Excercises/Stretches for front shoulder tighteness


#1

Hi,

I was looking for some good exercises/stretches for the front of the shoulder… I threw for the first time this year, 2 innings - arm felt great!! But, ever since then I have tightness/slight pain in the front of my shoulder… this past Sunday I couldn’t pitch, since it wouldn’t go away and wasn’t allowing my to throw hard - as soon as my arm went into external rotation…

I already do the Pitchers Ten exercises or Throwers Ten, but looking for others to hopefully help it go away…

Should I be trying to just throw through it? I’ve been throwing, but it hasn’t allowed my to go all out…

Thanks,
Lee


#2

Pain should be a warning light. I wouldn’t try to throw though pain. Stiffness or tightness could be a number of things. Are you warming up well before throwing (dynamic warmups, not stretches)?

I’d stop doing the shoulder exercises until you figure out the problem.


#3

[quote=“kc86”]Pain should be a warning light. I wouldn’t try to throw though pain. Stiffness or tightness could be a number of things. Are you warming up well before throwing (dynamic warmups, not stretches)?

I’d stop doing the shoulder exercises until you figure out the problem.[/quote]

kc86, thanks for the response… I probaly didn’t warm up as much as I should have - especially at my age… When you say dynamic warmups - what do you mean by that? What are some examples?

I had my shoulder checked out prior to the season, and according to the Dr. there was no major problems w/rotator cuff or labrum - only signs of tendonits in the shoulder… I think its something I have to deal with, whether its more time, or stretching/exercising

Thanks,
Lee


#4

Lee,

Google “dynamic warm-up” and you’ll get lots of hits.

Basically, a dynamic warm-up involves movement whereas the old static stretching that many people continue to do (e.g. holding one arm across the front of the body with the other arm) involves no movement and, therefore, cannot really warm you up. Warm-ups should be about raising the core temperature as connective tissue is more pliable - and, therefore, more immune to injury - when it is warm. Furthermore, stretching is being shown to possibly impair performance for certain sports or activities.


#5

[quote=“Roger”]Lee,

Google “dynamic warm-up” and you’ll get lots of hits.

Basically, a dynamic warm-up involves movement whereas the old static stretching that many people continue to do (e.g. holding one arm across the front of the body with the other arm) involves no movement and, therefore, cannot really warm you up. Warm-ups should be about raising the core temperature as connective tissue is more pliable - and, therefore, more immune to injury - when it is warm. Furthermore, stretching is being shown to possibly impair performance for certain sports or activities.[/quote]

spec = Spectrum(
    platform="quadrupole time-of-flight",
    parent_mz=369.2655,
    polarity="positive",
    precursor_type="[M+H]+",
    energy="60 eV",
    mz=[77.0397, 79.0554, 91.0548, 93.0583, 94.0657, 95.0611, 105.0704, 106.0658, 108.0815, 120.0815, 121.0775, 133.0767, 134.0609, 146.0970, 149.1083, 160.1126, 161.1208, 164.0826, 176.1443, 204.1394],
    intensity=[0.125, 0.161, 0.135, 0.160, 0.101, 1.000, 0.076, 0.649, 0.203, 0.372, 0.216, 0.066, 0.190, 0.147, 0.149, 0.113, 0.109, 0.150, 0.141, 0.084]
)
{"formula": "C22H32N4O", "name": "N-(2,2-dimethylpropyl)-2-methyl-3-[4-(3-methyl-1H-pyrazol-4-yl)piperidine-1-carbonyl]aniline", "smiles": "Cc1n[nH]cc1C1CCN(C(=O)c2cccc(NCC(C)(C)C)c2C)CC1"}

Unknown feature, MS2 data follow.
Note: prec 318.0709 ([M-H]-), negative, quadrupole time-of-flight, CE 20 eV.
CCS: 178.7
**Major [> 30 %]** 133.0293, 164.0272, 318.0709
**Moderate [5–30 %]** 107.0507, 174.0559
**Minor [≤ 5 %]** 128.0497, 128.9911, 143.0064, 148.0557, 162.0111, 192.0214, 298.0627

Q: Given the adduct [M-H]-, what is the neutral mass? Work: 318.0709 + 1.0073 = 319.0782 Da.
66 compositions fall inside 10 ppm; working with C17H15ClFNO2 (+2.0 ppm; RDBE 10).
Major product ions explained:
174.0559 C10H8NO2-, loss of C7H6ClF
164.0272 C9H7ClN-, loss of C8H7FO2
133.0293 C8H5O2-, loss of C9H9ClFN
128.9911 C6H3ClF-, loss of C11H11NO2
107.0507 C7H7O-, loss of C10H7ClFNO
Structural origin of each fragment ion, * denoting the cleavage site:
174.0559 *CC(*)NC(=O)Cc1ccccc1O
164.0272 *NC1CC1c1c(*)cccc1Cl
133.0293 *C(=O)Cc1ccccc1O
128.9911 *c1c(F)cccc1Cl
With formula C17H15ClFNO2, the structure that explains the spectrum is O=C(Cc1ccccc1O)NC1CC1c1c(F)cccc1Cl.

Excellent, thanks for the info Roger! I’ll check it out - I’ve never warmed-up in this fashion, its always been your normal stretches as your suggest and some running…


#6

[quote=“Roger”]Lee,

Google “dynamic warm-up” and you’ll get lots of hits.

Basically, a dynamic warm-up involves movement whereas the old static stretching that many people continue to do (e.g. holding one arm across the front of the body with the other arm) involves no movement and, therefore, cannot really warm you up. Warm-ups should be about raising the core temperature as connective tissue is more pliable - and, therefore, more immune to injury - when it is warm. Furthermore, stretching is being shown to possibly impair performance for certain sports or activities.[/quote]
Yep, performance goes down and the possibility of injury actually goes up.


#7

[quote=“kc86”]
Yep, performance goes down and the possibility of injury actually goes up.[/quote]

That’s intersting, I’m not that old… but it must be a relatively new idea - to warm up in that fashion…

I did find about 10 dynamic exercises, I tried them out - it was actually quit a little workout - felt good after it though, like everything was ready to go…

Thanks,
Lee